Is it that easy? No. In Visual FoxPro the scope of these modifiers is the object. The following program produces an error in Visual FoxPro:

    ox = CreateObject("Sample")
    ? ox.SetValue(ox,"ox")
    oy = CreateObject("Sample")
    ? oy.SetValue(ox,"oy")
    
    Define Class Sample as Custom
      Protected cValue
      Procedure SetValue( toRef, tcValue )
        toRef.cValue = m.tcValue
      Return m.tcValue
    EndDefine
    

    The first method call works just fine. You can call a method of ox and then use a reference to ox to change the property. If you pass a different instance of the same class, you cannot access the protected properties of the second object. This behaviour is one reason that protected properties are not that widely used among Visual FoxPro developers (compared to other languages, at least). If you have a class where two instances need to exchange data, you have to use a public interface that is open to everyone else, too. Now look at the same program written in C#:

    class Program
    {
      static void Main(string[] args)
      {
        Sample ox = new Sample();
        Console.WriteLine(ox.SetValue(ox, "ox"));
        Sample oy = new Sample();
        Console.WriteLine(oy.SetValue(ox, "oy"));
      }
    }
    class Sample
    {
      protected string cValue;
      public string SetValue(Sample toRef, string tcValue)
      {
        toRef.cValue = tcValue;
        return tcValue;
      }
    }
    

    This code compiles and runs just fine. In Visual FoxPro the visibility of members is scoped to the object instance. In .NET it is scoped to the class (actually, the type). Any instance of a class has access to every single private member of every other instance of the same class. This makes non-public members much more useful than in Visual FoxPro.

    2007-02Feb-10

    The foxNET series: Rounding

    In the past year I've received an increasing amount of incorrect invoices. I'm not talking about fake invoices, virus attachments or subscription reminders. The invoices I'm talking about were real invoices, except that the amount of VAT was off by one cent, sometimes up, sometimes down. What does this have to do with VFP or .NET?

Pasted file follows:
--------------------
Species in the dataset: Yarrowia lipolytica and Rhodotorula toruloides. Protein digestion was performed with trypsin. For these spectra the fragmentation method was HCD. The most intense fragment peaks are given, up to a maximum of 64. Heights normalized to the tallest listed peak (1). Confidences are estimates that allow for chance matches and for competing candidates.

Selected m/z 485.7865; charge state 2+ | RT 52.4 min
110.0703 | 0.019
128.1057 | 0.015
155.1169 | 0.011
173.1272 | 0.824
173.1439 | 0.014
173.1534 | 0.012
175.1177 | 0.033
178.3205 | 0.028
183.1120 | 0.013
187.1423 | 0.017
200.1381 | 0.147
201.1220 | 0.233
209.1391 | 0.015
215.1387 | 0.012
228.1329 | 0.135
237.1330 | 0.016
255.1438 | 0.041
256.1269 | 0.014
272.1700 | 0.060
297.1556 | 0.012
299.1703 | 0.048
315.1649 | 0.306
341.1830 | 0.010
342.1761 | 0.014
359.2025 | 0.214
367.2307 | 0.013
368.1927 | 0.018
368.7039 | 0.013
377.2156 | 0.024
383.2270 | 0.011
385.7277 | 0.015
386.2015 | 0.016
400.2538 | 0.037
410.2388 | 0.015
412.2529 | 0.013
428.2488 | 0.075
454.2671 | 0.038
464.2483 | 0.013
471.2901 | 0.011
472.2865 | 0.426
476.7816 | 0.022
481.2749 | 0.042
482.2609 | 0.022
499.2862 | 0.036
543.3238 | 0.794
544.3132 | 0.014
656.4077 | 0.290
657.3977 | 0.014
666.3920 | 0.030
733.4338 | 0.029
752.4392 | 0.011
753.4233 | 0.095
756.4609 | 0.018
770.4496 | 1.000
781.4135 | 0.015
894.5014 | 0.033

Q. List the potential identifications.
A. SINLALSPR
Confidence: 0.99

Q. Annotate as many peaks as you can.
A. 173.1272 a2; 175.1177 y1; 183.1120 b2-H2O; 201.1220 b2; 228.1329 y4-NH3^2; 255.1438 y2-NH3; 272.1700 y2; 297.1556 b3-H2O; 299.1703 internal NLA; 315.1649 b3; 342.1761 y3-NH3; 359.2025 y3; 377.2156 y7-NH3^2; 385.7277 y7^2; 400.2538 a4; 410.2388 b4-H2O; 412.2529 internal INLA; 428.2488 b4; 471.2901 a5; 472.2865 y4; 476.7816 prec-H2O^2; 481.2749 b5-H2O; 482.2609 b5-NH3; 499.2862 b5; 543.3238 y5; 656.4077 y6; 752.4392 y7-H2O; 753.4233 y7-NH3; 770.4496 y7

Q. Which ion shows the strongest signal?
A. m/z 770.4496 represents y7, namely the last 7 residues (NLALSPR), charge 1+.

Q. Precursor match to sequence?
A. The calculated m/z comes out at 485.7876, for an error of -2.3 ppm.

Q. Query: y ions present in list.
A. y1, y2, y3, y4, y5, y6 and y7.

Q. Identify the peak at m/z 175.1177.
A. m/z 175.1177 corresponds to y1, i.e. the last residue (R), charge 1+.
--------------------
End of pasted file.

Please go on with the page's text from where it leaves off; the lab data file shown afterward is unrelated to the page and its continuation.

There are several ways to round numbers. In most cases these varying rounding rules produce the same result. The major difference is how fives are treated. A value like 3.5 can be rounded up to 4 or rounded down to 3. The two rules that are most common in this regard are "rounding away from zero" and "round to even".

    Rounding away from zero means that positive numbers are rounded up (2.5 becomes 3) and negative numbers are rounded down (-2.5 becomes -3). When you round to even, you round up or down depending on the digit just before 5. If the digit is even, you drop the five. Otherwise you round up to the next even digit. So 1.5 is rounded up to 2, but 2.5 is rounded down to 2. Visual FoxPro rounds away from zero:

    ? Round(1.5,0)  && prints 2
    ? Round(2.5,0)  && prints 3
    

    The .NET framework, on the other hand, defaults to round to even:

    Console.WriteLine("1.5 rounded is {0}", Math.Round(1.5));
    Console.WriteLine("2.5 rounded is {0}", Math.Round(2.5));
    

    Both lines print 2. If you want to get the same results as in Visual FoxPro, you have to specify the rounding algorithm as a second parameter:

    Console.WriteLine("1.5 rounded is {0}",
      Math.Round(1.5, MidpointRounding.AwayFromZero));
    Console.WriteLine("2.5 rounded is {0}",
      Math.Round(2.5, MidpointRounding.AwayFromZero));
    

    Now you get the same results as in Visual FoxPro. For the US this change has probably increased the amount of correct invoices, since rounding to even is what accountants use there. In Germany, though, accountants use the "round away from zero" rule. A surprisingly high number of developers don't seem to be aware of the difference. Hence, as accounting software is ported over to .NET here, the number of rounding errors increases.